Library from Texas

AEP cancels Wind Catcher Project

Company remains focused on 5-7 percent earnings growth through investments to improve service for customers COLUMBUS, Ohio – American Electric Power (NYSE: AEP) is canceling the Wind Catcher project as a result of the Public Utility Commission of Texas’ July 26 decision to deny approval of the project. The project had been approved by the Arkansas Public Service Commission, Louisiana Public Service Commission and Federal Energy Regulatory Commission. A decision was pending at the Oklahoma Corporation Commission.
27 Jul 2018

Debate in Concho County exposes issues with Chapter 312

There’s a growing body of research that highlights the negative effects of tax abatements granted for renewable energy under Texas Tax Code Chapter 312 and 313. Among the effects are the harm to the reliability of the electric grid, the hidden cost to Texans via taxes, and the unfortunate experiences of those who live next to large wind farms.
26 Jul 2018

AEP getting anxious over delays in $4.5B Wind Catcher project, earnings call shows

AEP's original schedule called for the need to order the longest-lead-time equipment by Aug. 6. Through some negotiations, it has been able to delay those orders until the end of August, but the company can't afford to delay much longer, AEP CFO Brian Tierney told investors. It needs to make its timetables in order for developer Invenergy LLC to complete the wind farm by 2020.
25 Jul 2018

Transmission line is 'game changer' for AEP's $4.5B Wind Catcher, Texas PUC chair says

The 2,000 MW Wind Catcher Energy Connection project proposed by SWEPCO, a subsidiary of American Electric Power, came under scrutiny from the PUCT earlier this week as the regulators questioned the prudence of putting such a large investment on ratepayers, particularly with the inclusion of a $1.6 billion transmission line to move the energy from the wind farm.
18 Jul 2018

Opposition to wind farms escalating

Opposition to wind farms in Texas is escalating as more projects are proposed close to where people live. More and more Texans find that giant turbines aren’t good neighbors. Now, no one is trying to eliminate renewable energy. What we – and many of your neighbors – are calling for is an honest discussion about the true costs of subsidizing wind energy.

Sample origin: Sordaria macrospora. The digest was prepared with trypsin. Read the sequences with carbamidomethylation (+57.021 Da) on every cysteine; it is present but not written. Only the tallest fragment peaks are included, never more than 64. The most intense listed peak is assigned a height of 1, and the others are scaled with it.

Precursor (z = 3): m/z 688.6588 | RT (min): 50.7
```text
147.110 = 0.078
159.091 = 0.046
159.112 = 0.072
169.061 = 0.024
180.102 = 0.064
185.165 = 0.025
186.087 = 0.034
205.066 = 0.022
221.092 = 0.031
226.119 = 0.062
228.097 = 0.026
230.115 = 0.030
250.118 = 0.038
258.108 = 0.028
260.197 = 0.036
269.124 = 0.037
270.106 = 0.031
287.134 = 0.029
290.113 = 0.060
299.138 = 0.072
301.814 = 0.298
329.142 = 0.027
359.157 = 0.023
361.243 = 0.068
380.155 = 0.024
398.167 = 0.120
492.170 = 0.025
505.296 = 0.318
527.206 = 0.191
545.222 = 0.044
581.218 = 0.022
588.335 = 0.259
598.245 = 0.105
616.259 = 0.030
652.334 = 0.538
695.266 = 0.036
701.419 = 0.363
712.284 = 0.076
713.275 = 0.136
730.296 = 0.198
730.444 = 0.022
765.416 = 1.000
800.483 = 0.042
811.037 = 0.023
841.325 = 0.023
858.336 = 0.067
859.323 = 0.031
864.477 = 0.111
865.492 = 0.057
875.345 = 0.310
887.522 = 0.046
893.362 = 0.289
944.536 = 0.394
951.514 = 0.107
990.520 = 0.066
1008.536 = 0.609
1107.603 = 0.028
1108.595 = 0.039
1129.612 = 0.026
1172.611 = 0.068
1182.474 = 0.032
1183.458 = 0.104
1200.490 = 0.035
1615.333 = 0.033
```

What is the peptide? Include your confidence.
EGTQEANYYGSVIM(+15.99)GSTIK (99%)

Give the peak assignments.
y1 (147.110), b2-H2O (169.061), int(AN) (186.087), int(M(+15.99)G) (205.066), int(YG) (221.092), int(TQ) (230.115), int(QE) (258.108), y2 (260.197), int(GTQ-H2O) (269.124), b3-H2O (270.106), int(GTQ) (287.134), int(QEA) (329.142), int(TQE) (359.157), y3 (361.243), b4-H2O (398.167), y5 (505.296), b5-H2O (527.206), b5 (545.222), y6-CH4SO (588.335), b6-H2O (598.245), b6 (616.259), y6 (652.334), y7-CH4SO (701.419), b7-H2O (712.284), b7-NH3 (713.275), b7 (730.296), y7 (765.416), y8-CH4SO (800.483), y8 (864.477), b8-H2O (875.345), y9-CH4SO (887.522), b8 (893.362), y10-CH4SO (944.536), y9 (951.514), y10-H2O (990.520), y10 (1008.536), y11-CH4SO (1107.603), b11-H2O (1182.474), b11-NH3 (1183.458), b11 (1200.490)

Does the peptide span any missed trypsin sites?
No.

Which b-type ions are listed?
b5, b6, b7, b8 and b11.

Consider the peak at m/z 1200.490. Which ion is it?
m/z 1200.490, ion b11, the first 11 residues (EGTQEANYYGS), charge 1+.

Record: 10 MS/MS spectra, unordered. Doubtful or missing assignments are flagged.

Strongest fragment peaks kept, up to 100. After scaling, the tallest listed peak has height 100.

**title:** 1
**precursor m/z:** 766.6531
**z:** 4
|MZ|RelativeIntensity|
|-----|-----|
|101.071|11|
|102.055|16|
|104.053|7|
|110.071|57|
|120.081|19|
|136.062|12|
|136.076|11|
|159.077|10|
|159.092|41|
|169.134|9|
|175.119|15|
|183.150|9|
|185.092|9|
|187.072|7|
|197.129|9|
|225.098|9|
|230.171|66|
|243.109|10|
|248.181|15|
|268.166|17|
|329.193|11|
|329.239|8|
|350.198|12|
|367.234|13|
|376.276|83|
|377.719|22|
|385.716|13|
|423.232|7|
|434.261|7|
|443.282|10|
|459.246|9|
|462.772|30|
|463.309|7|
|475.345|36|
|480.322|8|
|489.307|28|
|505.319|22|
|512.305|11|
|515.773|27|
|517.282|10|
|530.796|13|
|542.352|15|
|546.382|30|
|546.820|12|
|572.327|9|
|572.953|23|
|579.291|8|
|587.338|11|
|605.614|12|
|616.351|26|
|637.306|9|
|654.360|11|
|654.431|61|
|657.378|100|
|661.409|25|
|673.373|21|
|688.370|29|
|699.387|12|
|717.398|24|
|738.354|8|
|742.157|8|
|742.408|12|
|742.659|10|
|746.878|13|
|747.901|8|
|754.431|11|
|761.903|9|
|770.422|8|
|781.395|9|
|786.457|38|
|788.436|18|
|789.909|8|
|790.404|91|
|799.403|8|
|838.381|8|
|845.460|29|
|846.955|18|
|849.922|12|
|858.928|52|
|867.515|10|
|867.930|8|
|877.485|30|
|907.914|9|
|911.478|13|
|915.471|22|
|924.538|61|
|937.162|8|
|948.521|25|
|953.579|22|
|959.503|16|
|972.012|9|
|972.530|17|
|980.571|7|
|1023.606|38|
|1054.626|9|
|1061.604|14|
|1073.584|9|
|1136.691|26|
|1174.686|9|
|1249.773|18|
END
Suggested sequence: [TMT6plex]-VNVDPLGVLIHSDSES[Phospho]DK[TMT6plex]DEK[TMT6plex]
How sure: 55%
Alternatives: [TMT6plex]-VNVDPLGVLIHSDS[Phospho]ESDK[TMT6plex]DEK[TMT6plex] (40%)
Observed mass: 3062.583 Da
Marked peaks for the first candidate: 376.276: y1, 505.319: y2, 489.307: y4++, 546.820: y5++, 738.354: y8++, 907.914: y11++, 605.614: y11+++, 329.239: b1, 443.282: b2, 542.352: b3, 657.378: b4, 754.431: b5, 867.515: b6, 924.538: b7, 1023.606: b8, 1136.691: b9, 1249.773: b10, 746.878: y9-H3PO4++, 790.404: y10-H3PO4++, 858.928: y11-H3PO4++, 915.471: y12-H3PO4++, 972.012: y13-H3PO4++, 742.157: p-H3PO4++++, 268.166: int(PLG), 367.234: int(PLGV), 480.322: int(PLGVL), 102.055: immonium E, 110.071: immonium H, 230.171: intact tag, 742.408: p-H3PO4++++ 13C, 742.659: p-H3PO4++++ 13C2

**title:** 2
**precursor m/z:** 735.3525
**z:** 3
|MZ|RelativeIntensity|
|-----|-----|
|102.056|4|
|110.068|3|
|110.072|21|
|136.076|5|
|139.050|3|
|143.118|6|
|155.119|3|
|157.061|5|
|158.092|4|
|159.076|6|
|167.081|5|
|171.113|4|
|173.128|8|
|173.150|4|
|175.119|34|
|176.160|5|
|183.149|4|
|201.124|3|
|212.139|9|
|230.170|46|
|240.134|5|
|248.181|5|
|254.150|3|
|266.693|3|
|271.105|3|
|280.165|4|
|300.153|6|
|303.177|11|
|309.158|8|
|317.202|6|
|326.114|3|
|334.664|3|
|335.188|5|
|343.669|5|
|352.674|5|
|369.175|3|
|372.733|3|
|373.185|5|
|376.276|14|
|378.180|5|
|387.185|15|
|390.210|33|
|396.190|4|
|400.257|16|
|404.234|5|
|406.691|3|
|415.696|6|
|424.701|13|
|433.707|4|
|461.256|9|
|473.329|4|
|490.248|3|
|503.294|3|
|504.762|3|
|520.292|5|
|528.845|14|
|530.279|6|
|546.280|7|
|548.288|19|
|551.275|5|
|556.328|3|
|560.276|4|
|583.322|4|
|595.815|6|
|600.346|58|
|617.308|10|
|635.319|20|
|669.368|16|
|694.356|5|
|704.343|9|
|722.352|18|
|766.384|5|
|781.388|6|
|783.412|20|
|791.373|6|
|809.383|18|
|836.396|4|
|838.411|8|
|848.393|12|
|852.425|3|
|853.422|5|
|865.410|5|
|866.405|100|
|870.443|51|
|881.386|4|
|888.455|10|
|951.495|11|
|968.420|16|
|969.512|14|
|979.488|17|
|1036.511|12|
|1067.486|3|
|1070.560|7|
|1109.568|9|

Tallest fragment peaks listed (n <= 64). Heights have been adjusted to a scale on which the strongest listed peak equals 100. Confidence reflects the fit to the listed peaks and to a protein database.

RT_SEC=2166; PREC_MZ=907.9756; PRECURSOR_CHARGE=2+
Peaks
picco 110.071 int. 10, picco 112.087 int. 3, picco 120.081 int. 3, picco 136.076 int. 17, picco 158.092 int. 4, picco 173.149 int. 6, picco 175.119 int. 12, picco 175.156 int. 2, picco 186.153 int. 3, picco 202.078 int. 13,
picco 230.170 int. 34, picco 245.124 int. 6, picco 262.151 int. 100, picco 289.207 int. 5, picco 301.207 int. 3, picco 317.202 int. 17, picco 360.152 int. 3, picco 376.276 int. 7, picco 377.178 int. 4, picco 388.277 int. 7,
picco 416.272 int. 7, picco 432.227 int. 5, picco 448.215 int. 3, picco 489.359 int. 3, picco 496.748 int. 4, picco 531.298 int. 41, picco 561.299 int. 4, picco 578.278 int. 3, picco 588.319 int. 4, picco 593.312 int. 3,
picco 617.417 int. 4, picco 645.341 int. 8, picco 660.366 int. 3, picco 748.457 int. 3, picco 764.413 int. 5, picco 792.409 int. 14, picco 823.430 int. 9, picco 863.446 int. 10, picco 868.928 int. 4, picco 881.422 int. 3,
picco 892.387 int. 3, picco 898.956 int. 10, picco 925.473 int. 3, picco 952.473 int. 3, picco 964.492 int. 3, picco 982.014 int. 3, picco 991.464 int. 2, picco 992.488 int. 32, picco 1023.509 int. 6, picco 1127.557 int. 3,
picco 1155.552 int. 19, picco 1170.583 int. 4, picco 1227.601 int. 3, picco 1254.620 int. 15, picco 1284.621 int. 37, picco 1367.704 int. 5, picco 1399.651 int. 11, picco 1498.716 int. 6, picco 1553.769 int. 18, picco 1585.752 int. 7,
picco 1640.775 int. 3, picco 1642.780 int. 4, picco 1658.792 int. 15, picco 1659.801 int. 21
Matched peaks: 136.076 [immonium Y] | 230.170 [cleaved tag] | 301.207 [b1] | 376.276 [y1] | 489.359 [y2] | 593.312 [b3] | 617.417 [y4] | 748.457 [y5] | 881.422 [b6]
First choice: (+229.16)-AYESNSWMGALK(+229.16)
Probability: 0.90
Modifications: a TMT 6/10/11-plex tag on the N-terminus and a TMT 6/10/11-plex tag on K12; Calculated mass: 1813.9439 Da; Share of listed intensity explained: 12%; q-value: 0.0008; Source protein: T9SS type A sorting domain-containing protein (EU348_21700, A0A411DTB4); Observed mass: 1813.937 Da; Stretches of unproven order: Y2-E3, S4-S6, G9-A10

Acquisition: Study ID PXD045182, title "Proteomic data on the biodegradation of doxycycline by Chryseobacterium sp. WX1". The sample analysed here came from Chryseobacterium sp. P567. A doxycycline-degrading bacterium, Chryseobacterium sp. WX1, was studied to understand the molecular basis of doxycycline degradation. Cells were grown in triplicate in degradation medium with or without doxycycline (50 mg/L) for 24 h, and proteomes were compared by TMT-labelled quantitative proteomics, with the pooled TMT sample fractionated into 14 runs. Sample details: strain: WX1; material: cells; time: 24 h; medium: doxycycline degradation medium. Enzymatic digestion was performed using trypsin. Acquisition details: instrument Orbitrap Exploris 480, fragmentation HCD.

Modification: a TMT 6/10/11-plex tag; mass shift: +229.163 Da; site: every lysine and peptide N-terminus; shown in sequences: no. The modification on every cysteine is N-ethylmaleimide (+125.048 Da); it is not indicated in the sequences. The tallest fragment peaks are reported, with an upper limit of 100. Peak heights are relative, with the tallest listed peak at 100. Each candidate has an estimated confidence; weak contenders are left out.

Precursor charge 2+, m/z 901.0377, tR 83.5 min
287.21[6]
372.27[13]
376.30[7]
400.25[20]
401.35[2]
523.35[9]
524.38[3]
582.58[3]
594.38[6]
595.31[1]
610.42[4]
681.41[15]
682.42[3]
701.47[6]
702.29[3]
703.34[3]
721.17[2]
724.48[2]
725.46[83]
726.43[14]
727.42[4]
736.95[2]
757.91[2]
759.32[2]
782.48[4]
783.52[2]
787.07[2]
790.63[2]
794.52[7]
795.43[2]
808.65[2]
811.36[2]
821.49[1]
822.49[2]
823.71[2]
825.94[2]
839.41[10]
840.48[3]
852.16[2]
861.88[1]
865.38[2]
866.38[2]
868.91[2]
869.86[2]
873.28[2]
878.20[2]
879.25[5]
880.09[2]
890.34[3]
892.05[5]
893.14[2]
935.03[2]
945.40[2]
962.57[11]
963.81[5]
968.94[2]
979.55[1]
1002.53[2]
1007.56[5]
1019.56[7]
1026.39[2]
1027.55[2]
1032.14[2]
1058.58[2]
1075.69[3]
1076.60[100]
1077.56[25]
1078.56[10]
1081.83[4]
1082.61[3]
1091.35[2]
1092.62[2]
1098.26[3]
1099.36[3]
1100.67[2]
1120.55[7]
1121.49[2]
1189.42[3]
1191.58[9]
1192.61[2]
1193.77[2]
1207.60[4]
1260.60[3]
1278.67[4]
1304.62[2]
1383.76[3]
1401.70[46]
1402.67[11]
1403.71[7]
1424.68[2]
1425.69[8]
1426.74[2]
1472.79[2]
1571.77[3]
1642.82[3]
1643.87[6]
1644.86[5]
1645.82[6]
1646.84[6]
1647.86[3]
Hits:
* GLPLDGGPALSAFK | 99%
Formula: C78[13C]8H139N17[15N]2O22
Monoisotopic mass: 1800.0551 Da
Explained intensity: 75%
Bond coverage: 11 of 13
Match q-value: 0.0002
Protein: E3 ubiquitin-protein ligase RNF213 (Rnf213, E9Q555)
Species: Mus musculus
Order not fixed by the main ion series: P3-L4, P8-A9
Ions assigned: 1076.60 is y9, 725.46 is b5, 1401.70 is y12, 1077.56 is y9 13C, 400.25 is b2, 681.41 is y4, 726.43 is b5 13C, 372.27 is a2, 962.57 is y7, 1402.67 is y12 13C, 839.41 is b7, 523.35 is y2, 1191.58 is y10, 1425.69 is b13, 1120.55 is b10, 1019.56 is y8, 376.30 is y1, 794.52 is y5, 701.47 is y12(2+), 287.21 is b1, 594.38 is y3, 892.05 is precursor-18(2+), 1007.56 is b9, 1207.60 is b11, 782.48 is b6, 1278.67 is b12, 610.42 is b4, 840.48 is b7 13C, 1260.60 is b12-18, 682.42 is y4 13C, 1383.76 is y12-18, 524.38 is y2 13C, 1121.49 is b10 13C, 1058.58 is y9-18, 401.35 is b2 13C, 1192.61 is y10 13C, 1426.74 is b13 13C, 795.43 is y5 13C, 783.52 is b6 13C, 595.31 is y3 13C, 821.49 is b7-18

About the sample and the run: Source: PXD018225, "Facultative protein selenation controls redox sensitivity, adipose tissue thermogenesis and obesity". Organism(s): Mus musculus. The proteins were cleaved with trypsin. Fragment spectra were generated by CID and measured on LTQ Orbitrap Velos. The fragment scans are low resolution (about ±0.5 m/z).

16 Jul 2018

Texas Regulators Fear Customer Risk from Wind Catcher

Regulators threw a wrench in American Electric Power’s massive Wind Catcher Energy Connection on Thursday, expressing concerns over whether the company will protect ratepayers from the project’s risks. ...“I’m going to be upfront with you,” [Public Utility Commission Chair DeAnn] Walker said ...“At this point, I can’t approve the [project].” Walker said she would need additional consumer protections from SWEPCO, which would own 70% of the $4.5 billion project.
15 Jul 2018

Texas Wind Power Story: How Subsidies Drive Texas Wind Power Development

381724074-2018-04-rr-texaswindpowerstorypart1-acee-lisalinowes_thumb Texas Public Policy Foundation released the paper “Texas Wind Power Story: Part 1 – How Subsidies Drive Texas Wind Power Development,” which shows that the growth of the wind industry in Texas is spurred by, and only viable because of subsidies such as the production tax credit, along with tax breaks at the state and local level. A summary of the paper is provided below. The full paper can be downloaded from the links on this page. 
20 Jun 2018

The Human Cost of Subsidizing Wind Energy

AUSTIN – The Texas Public Policy Foundation released a new video that reveals a side of the debate over wind energy that rarely receives any attention – the downside.   “Like any energy source, wind energy comes with tradeoffs,” said Bill Peacock, TPPF’s vice president for research. “The reality is that wind energy comes at a great cost, particularly to nearby homeowners. One of the great drawbacks of wind turbines is the noise.”   TPPF interviewed Comanche County residents who live near wind farms.   “Some people describe it as a jet plane that never lands,” said one resident.
19 Jun 2018

http://www.windaction.org/posts?location=Texas&p=2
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